Eddie Kendrick Memorial Park

SW corner 4th Ave and 18th St N. Walking on the south side of the street to get a fl avor of district life, go a block east to

the corner of 4th Ave and 18th Street to fi nd Eddie Kendrick

Memorial Park, honoring the Birmingham native and Temptations

lead singer. Step inside the park to fully enjoy the lively sculpture.

(Kendrick added an s to his name for the stage.)

Alabama Penny Savings Bank / Pythian Temple Building

310 18th St N. Mid-block to the south on 18th Street is the Alabama Penny Savings Bank (1913; later Pythian Temple), also

designed by an African-American architect and built by a black

construction company. A pastor of Sixteenth Street Baptist Church

was among the founders of the Alabama Penny Savings Bank,

the state s fi rst black-owned bank and the second largest

African-American bank in the country in 1907. The building initially

housed the offi ces of The Birmingham Reporter and the Colored

Citizens League of Birmingham, as well as the offi ces of the fi rst

black attorney to practice in Birmingham. The building was later

acquired by the Knights of Pythias, a fraternal organization.

Lyric Theatre

1800 3rd Ave N. At the corner of 18th Street and 3rd Ave N, the Lyric Theatre (1913) recalls the entertainment district that

once boasted a dozen or more theaters within a few blocks of

here. The Lyric opened in January 1914 as a vaudeville venue,

where stars such as Will Rogers, Jack Benny, Mae West, and

the Marx brothers, among others, played in its elegant interior.

When vaudeville declined, it became a movie house. After years

of neglect and deterioration, an $11 million restoration has given

the Lyric a new life.


Fourth Avenue Historic District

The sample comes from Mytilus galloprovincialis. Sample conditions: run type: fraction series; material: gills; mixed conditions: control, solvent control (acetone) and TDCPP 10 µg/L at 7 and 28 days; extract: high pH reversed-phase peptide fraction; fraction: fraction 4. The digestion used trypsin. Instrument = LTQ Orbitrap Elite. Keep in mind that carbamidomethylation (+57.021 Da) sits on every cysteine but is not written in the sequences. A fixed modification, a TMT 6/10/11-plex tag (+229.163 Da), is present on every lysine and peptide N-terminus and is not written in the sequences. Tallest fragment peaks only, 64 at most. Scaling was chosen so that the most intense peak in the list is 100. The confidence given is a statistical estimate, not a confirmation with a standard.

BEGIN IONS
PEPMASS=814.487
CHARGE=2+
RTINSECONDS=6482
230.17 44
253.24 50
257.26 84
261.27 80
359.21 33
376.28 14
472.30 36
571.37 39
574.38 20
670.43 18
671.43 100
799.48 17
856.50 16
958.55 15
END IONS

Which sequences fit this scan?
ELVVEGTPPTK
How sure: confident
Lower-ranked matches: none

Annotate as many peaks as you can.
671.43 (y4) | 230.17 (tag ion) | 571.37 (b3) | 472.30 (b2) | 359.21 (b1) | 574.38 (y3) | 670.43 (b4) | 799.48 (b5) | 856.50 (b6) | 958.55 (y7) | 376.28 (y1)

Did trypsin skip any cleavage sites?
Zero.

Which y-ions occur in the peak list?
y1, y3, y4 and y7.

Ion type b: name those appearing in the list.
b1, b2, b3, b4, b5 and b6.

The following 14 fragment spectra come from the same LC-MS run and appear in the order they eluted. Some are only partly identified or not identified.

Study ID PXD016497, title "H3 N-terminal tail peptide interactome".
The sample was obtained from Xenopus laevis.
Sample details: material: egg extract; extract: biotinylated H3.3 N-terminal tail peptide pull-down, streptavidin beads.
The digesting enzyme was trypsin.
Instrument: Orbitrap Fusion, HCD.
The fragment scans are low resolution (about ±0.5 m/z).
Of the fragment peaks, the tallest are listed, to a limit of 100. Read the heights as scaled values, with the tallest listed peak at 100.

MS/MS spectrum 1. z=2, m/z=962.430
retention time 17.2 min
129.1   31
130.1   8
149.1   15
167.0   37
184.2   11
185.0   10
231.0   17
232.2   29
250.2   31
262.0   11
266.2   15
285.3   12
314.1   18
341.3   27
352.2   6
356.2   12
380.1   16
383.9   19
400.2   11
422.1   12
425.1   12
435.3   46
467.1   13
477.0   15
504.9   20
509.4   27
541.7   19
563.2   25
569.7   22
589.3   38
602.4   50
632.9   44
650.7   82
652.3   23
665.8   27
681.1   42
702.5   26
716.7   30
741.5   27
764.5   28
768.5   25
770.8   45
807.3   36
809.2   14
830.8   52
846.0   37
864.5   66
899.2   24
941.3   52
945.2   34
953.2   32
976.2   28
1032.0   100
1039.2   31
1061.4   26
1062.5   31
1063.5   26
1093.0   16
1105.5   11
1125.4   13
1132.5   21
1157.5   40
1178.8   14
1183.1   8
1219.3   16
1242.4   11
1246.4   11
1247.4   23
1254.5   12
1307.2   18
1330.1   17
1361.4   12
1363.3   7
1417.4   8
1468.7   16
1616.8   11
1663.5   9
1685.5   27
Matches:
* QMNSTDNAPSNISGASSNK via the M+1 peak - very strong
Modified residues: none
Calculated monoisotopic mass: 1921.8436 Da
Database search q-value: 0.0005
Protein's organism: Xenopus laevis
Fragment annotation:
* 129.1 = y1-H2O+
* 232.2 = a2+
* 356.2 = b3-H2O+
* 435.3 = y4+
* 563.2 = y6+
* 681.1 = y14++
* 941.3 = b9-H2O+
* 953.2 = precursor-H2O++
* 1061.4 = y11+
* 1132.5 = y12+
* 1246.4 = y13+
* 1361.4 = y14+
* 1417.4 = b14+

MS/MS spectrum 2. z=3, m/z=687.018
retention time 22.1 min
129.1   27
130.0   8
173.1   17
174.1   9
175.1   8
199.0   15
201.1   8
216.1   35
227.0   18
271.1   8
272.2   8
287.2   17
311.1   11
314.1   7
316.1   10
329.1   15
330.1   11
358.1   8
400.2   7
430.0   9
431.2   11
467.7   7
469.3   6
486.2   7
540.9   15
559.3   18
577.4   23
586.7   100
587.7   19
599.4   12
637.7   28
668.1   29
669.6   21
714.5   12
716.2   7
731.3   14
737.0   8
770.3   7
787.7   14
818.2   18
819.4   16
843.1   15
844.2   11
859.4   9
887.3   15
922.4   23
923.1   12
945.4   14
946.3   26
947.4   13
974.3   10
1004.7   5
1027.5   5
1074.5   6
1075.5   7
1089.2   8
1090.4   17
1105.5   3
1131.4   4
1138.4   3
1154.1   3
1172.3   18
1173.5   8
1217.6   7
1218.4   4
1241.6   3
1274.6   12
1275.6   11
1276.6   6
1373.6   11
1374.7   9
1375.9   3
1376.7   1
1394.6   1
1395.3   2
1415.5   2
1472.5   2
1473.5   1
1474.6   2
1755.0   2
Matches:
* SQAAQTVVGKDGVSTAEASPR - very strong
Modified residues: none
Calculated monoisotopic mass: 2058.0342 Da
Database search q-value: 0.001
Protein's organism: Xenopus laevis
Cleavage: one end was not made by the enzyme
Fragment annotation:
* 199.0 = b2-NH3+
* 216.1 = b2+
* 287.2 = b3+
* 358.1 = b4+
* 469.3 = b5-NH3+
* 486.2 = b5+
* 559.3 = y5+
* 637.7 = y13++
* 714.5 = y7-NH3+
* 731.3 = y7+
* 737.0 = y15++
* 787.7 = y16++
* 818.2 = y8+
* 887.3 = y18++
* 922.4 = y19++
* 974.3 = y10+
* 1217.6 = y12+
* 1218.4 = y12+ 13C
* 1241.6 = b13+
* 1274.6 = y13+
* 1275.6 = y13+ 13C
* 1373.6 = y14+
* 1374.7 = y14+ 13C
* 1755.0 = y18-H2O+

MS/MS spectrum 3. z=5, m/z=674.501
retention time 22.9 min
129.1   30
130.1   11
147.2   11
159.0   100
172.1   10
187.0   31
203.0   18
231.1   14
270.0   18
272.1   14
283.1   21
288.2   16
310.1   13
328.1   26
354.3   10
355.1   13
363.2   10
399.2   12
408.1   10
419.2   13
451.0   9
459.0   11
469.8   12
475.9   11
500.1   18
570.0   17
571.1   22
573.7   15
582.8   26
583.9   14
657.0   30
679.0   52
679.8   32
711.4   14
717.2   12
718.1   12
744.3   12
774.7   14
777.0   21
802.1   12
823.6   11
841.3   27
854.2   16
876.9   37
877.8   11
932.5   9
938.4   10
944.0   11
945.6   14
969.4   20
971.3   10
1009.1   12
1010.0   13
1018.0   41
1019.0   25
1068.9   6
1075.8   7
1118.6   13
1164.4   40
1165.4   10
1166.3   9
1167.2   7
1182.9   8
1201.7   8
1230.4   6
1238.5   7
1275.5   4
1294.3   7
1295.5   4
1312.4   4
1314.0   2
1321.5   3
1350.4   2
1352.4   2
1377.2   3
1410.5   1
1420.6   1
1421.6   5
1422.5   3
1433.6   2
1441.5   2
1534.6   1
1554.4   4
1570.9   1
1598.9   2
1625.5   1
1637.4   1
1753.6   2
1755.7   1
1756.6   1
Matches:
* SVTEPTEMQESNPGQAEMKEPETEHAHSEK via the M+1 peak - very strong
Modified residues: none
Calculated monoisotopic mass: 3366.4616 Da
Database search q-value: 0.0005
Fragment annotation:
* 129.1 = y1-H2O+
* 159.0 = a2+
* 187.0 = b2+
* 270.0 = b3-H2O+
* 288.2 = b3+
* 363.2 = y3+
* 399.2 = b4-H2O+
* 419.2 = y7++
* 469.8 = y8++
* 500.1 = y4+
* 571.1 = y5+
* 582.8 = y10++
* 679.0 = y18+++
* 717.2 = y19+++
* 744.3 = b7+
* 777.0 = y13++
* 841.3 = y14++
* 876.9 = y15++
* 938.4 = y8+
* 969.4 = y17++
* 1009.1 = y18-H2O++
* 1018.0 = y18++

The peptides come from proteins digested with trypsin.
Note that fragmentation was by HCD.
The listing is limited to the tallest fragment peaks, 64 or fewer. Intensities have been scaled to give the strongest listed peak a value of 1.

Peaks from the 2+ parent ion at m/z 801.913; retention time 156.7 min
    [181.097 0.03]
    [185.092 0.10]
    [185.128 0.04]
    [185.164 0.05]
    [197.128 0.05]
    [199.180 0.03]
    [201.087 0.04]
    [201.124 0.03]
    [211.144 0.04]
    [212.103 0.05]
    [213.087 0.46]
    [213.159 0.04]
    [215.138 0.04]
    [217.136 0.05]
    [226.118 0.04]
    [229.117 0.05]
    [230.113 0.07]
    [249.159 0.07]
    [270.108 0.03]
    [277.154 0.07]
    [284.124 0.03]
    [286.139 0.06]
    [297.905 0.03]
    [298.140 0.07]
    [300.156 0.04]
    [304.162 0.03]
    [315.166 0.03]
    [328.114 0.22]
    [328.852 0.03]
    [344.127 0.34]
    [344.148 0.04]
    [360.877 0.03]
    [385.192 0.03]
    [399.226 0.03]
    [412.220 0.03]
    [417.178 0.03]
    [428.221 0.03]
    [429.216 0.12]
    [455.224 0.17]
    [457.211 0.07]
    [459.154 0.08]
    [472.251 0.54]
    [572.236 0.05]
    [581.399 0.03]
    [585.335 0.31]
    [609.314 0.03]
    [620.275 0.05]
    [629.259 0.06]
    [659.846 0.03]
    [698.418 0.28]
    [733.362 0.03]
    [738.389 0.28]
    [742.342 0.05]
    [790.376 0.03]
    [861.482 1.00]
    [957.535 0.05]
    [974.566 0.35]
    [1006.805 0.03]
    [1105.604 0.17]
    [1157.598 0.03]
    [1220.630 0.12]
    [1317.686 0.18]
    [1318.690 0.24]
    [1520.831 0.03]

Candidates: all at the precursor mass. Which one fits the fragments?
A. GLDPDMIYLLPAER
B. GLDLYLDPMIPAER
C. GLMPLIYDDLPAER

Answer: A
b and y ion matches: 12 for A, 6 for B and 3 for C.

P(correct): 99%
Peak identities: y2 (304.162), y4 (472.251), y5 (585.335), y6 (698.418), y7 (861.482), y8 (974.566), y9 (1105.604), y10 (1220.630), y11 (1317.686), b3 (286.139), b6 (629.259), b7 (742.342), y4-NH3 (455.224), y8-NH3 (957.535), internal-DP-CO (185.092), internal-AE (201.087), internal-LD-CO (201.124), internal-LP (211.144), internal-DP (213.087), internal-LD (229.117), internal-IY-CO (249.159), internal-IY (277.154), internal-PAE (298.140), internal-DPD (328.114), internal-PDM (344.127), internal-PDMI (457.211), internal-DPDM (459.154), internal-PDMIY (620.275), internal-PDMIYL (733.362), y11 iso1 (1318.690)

1600-1800 blocks of 4th Ave N & parts of the 300 blocks of 17th & 18th St N. Walk around to the south side of Kelly Ingram Park and take 17th Street a block to the Fourth Avenue Historic

District. The district, which is listed in the National Register of

Historic Places, is a remnant of what was once the heart of

Birmingham s black social, cultural, and professional life, during

the Jim Crow era of racial segregation.

Masonic Temple Building

1630 4th Ave N. Built by the same African-American

construction company as

Sixteenth Street Baptist

Church, the Masonic Temple

Building (1922) was designed by two black architects (one, the

fi rst black graduate of MIT, 1892, taught at Tuskegee Institute).

Lawyers, doctors, dentists, journalists, and other infl uential

members of the African-American community had their offi ces

here. This includes the offi ce of attorney Arthur Shores, who

prepared milestone civil rights cases that helped end legal

segregation. The building s second-fl oor ballroom, where jazz

greats such as Duke Ellington and Count Basie played, was

a center of black social life as well.

Carver Cinema / Jazz Hall of Fame

1631 4th Ave N. The Carver Cinema/Jazz Hall of Fame

(ca. 1941) is notable for its

Art Moderne architecture as

well as exhibits that tell the

story of jazz and the well-

known musicians with ties to

Birmingham and Alabama.